Review Summary: A glorious rebirth without corruption.
There’s something about New Order; a certain opaqueness to their formula that makes them so distinct; so eternally fresh; so… themselves. It may well have existed on their indifferent debut, Movement
, in some stunted form, but it’s impossible to say either way as that album was swamped – swamped by its own murky, depressive slant, and by the tragedies of the not so distant past. But there was no questioning New Order circa 1983 as artists in control of their music and themselves, as sophomore effort Power, Corruption & Lies
is, in the truest sense, a glorious rebirth for these 3 Manchester lads and the drummer’s girlfriend.
Musically, its leaps and bounds ahead of what came before in terms of establishing New Order as a fresh band; starkly different to the gloomy post-punk of the past in best possible way. The guitars were stripped back to accompany the melodies rather than dominate them; the percussion had switched to a mostly electronic variety, and Hook’s bass work had evolved to seamlessly blend with the new sound, adding stringent human touches to the bouncy dance-rock hybrid. Synthesisers were used more than ever, too, with punchy sequencer rhythms and invigorating waves of synth sweeping the shores like never before.
The band had just grown as artists and as people who were recovering from a personal and professional tragedy. The melodies sound fresher and more exciting than they did a couple years ago, and the group seem as though they’re much more confident in themselves, perhaps most markedly Bernard Sumner. His lyrics and vocals had evolved tenfold, reaching a certain level of artiness and opaqueness he had not managed previously. His words, sung in a slightly struggling but charming tone, found themselves belonging to him - not sounding like the poor recreation of Curtis’ lyrics that they were on Movement
. The lyrics don’t give much away and retain a certain distance and cool detachment from their subject – the song titles are rarely referred to directly, if at all.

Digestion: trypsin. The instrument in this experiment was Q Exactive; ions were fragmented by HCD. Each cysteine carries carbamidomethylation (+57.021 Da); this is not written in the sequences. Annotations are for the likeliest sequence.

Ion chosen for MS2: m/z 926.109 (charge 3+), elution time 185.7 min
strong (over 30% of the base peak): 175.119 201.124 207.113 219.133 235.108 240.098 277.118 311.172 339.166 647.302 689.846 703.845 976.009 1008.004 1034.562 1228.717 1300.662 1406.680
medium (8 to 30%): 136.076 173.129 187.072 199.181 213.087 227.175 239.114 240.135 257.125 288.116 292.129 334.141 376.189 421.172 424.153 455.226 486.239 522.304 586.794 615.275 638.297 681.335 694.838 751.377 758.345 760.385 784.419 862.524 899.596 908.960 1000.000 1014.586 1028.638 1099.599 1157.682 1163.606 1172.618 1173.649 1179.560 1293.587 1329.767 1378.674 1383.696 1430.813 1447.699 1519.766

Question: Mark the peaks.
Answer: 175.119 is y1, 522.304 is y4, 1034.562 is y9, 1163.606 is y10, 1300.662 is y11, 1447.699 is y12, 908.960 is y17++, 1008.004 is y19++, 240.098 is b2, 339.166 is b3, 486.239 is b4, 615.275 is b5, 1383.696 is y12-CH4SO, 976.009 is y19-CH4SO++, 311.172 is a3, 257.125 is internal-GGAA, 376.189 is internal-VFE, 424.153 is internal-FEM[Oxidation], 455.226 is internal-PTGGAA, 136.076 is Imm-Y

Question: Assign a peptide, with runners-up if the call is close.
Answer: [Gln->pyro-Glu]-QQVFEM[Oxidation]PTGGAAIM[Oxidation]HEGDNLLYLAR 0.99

In many ways it’s this cool detachment from the norm; this opaqueness, which characterises New Order more than any run through of their technical style could hope to. New Order were a band that could churn out a mega pop single if they wished – the mighty ‘Blue Monday’, which spearheaded the album and only found itself included on the subsequent US release of Power, Corruption & Lies
proved this a million times over, with its still valid record of being the best-selling 12” single of all time. But what elevates them to a higher standard is their lack of care for such records, in a sense, as it’s their unique blend of alternative rock and moody dance; their poetic and oblique lyrics; their shunning of press interviews and commercialisation (original UK copies of the album didn’t even feature the names of the band or album, instead choosing to represent such details via a block of coded colours on the corner of the cover, which could be deciphered by a key on the sleeve’s reverse), and the reflective qualities of such sentiments on the artists who ushered them which colours in their identity most.
At the end of the day it’s their self-produced music that matters the most, and on Power, Corruption & Lies
New Order certainly didn’t fail. Songs like ‘586’, ‘Ultraviolence’ and ‘The Village’ remain grade-A slabs of alternative dance; the gorgeous opener and bitter closing number, which utilised familiar guitars more than the rest of the departing album, are superb, whilst the swampy ‘We All Stand’, and the achingly majestic ‘Your Silent Face’ showed that New Order could craft songs on two opposite ends of the mood spectrum, with almost equal adeptness. Power, Corruption & Lies
was a huge leap forward for New Order, and remains one of the most affecting and influential alternative albums of it’s era.